I doubt Rolling Stone guitarist Ronnie Wood got the $7 million that bandmate Keith Richards is reportedly getting for his upcoming autobiography, but at least fans don't have to wait till 2010 to get Wood's story, Ronnie (St. Martin’s Press, 358 pages, $25.95), in bookstores now.
Here's a review from the Associated Press...
By JOHN AFFLECK
Reading this autobiography is like hanging out at the pub with Ronnie Wood.
You have fun, you hear a few good stories and you learn about life as a Rolling Stone. It’s just too bad this good-natured man didn’t say more about the art of playing guitar.
Wood is a classic classic rocker, and his story has just that kind of "behind the music" arc. Born into a family of "water gypsies" who had worked on the canals around London for generations, Wood tells us in the first few pages that he was the youngest, by far, of three brothers.
Well, that figures. Hasn’t Wood always been the little brother? As a bass player for Jeff Beck, then as the Faces’ guitarist behind Rod Stewart and finally as the junior partner in the Stones’ push-me-pull-you guitar assault with Keith Richards? That kid brother ability to blend in with the players around him may explain Wood’s success as much as his talent and incredible timing — the guy was sitting next to Mick Jagger when then-Stones lead guitarist Mick Taylor quit the band.
With occasional detours, Ronnie chronicles Wood’s journey from humble roots to worldwide fame. This isn’t great literature — it has the feeling of a long interview organized into chapters — but it is entertaining.
There’s the scene in which Richards pulls a gun on Wood, and Wood responds by pulling his own. There’s the night at George Harrison’s, when Wood winds up with Harrison’s then-wife Patti Boyd, and Harrison with Wood’s first wife, Krissie. And there are a lot of misadventures with drugs and drug dealers.
Wood’s troubles with alcohol and drugs, in fact, cast a shadow over his tale. Now 60, he is in recovery from his addictions and clearly still battles them. Yet he can’t get away from the fact that tearing up the planet with his band mates has been a blast. So he has a hard time deciding whether to be wistful or regretful about his wild side.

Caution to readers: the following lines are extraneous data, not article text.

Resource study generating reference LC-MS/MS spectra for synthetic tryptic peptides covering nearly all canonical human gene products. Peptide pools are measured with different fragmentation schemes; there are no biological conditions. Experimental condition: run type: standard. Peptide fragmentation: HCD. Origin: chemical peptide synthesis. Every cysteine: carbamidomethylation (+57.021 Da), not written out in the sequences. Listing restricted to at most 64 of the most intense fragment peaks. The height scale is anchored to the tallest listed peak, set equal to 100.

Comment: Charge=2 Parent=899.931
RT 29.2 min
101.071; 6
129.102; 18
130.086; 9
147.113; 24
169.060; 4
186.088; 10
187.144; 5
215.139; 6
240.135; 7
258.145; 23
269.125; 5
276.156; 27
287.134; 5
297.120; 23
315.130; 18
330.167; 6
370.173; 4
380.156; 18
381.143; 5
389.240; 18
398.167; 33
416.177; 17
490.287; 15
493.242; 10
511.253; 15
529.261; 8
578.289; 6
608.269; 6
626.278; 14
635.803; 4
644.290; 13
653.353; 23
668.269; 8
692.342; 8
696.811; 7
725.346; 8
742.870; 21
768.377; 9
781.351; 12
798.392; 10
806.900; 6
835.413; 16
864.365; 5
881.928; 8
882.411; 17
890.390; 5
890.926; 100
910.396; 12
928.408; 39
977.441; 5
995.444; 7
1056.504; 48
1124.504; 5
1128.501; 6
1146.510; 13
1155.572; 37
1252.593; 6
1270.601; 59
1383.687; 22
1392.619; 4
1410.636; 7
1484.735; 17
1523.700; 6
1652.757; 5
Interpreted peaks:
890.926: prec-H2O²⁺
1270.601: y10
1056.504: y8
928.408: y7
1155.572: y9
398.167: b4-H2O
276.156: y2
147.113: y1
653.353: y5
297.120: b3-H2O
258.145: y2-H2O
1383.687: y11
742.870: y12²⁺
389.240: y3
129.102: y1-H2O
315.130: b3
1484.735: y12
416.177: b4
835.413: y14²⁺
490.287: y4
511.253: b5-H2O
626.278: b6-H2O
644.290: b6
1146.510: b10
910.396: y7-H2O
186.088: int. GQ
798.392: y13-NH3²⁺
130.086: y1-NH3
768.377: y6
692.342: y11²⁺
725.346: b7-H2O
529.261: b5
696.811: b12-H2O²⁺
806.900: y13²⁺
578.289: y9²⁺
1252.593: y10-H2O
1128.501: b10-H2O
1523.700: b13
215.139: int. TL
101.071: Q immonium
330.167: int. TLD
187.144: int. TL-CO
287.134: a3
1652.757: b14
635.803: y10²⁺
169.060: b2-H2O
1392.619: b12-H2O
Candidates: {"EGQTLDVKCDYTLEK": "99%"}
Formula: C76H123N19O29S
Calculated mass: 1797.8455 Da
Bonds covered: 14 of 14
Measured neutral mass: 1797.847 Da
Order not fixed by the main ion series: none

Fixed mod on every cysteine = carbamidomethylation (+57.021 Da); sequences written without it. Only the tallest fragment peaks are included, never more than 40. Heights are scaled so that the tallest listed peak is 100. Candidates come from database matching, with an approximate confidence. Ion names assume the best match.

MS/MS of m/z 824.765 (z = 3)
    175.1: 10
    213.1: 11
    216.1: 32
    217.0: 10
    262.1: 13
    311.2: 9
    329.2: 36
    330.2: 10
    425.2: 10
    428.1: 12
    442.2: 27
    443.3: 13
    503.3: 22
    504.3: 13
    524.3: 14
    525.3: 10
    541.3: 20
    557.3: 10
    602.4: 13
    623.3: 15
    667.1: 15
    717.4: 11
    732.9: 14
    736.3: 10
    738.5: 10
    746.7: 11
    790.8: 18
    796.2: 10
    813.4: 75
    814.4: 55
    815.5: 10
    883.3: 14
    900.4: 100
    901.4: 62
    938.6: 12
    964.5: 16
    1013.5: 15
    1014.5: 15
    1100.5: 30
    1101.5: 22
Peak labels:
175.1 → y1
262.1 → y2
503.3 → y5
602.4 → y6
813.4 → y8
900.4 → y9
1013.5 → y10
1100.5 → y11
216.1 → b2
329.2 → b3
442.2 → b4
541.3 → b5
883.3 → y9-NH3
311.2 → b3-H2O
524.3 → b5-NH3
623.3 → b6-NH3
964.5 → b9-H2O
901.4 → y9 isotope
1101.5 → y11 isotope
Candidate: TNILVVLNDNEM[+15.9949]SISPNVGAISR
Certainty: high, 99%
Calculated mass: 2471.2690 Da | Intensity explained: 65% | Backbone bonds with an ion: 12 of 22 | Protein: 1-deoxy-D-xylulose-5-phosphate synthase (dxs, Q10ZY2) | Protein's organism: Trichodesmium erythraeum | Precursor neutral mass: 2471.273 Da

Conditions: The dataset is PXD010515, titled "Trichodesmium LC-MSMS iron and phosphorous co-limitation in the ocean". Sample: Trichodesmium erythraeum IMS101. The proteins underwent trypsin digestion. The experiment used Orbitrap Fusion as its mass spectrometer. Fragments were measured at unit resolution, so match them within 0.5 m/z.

Die-hard Stones fans will also catch an error here and there. Jagger infamously licked Wood’s face as they played "Respectable" on TV’s "Saturday Night Live," not "Beast of Burden." The "Bridges to Babylon" tour came in 1997, not 1994.
And a few stories seem out of place in time. Could John Lennon really have gotten so high he passed out during a jam session with the Stones in the late 1970s, as Yoko Ono sat by knitting? Wasn’t that during Lennon’s stay-at-home-dad days, also in the late ’70s before he was killed in 1980?
It may also disappoint that Wood doesn’t spend all that much time discussing his "night job" as a guitarist. Wood floats the idea of another book at the end of Ronnie and a good topic would be what he and Richards call the "ancient form of weaving."
What the reader does learn is Wood’s passion for his "day job" as a painter and his love for family and friends. An early chapter focuses entirely on a guy called Chuch, or Royden Walter Magee. He was Wood’s personal roadie for 32 years, just about from the time they met until Chuch died of a heart attack.
Name another rock star who would carve out space in his life story to celebrate an employee.